" Are we going to batter the iceberg down with cannon-balls % "
asked the doctor.

**No," answered Hatteras. "That would do no good. No
balls, Wolston, but a triple charge of powder. Be quick ! "

In a few moments the gun was loaded.

" What is he going to do without a ball 1 " muttered Shandon
between his teeth.

" We '11 soon see," answered the doctor.

"We are all ready. Captain," cried Wolston.

"Well," answered Hatteras. "Brunton!" he shouted to the
engineer, " make ready ! Forward a little ! "

Brunton opened the valves, and the screw began to move ; the
Forward drew near the blown-up iceberg.


"Aim carefully at the passage!" cried the captain to the

He obeyed ; when the brig was only half a cable-length distant,
Hatteras gave the order,

" Fire ! "

A loud report followed, and the fragments of ice, detached by
the commotion of the air, fell suddenly into the sea. The simple
concussion had been enough.

" Put on full steam, Brunton ! " shouted Hatteras. " Straight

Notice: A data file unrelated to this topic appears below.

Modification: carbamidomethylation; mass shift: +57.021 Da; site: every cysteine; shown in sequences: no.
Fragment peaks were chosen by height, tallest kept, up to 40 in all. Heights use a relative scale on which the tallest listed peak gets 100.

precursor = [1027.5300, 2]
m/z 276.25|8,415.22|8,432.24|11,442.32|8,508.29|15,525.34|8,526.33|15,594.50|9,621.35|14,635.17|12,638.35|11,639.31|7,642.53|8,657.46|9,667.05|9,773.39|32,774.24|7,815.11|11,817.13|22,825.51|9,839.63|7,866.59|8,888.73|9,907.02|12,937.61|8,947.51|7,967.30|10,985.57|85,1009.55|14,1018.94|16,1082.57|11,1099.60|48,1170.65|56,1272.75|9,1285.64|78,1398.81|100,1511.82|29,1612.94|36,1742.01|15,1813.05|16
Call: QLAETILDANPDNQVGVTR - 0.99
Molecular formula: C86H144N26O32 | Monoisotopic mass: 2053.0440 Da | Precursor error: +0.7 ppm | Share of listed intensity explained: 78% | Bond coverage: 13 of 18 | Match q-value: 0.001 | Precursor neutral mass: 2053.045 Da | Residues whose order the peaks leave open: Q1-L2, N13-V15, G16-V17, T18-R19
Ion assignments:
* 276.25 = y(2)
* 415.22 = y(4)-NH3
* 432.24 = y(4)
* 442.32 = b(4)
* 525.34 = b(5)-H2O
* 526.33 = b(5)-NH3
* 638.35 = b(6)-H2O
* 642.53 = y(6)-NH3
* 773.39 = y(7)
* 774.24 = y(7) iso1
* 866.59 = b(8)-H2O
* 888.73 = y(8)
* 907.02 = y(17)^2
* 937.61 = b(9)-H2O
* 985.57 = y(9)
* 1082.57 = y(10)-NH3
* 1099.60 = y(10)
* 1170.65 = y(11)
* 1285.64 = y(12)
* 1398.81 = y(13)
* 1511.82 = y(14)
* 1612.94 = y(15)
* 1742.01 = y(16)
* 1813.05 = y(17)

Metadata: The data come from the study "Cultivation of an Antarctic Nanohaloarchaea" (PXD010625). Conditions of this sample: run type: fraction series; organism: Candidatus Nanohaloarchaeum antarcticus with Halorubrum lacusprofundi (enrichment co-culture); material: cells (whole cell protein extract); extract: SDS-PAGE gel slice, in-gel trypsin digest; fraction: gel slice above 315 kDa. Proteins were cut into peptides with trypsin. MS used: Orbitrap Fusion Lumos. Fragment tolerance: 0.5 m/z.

for the passage, Johnson ! "

Johnson was at the helm ; the brig, driven by the screw, which
tossed the water freely, entered easily the open passage. It was
time. The Forward had hardly passed through the opening, be-
fore it closed behind it.

It was an exciting moment, and the only calm and collected
man on board was the captain. So the crew, amazed at the suc-
cess of this device, could not help shouting,

" Hurrah for John Hatteras ! "



Wednesday, the 21st of May, the Forward resumed her peril-
ous voyage, making her way dexterously through the packs and
icebergs, thanks to steam, which is seldom used by explorers
in polar seas; she seemed to sport among the moving masses;
one would have said she felt the hand of a skilled master, and
that, like a horse under a skilful rider, she obeyed the thought of
her captain.

The weather grew warmer. At six o'clock in the morning the
thermometer stood at 26, at six in the evening at 29, and at
midnight at 25 ; the wind was light from the southeast.

Thursday, at about three o'clock in the morning, the Forward
arrived in sight of Possession Bay, on the American shore, at the



entrance of Lancaster Sound ; soon Cape Burney came into sight.
A few Esquimaux came out to the ship ; but Hatteras could not
stop to speak with them.

The peaks of Byam Martin, which rise above Cape Liverpool,
were passed on the left, and they soon disappeared in the evening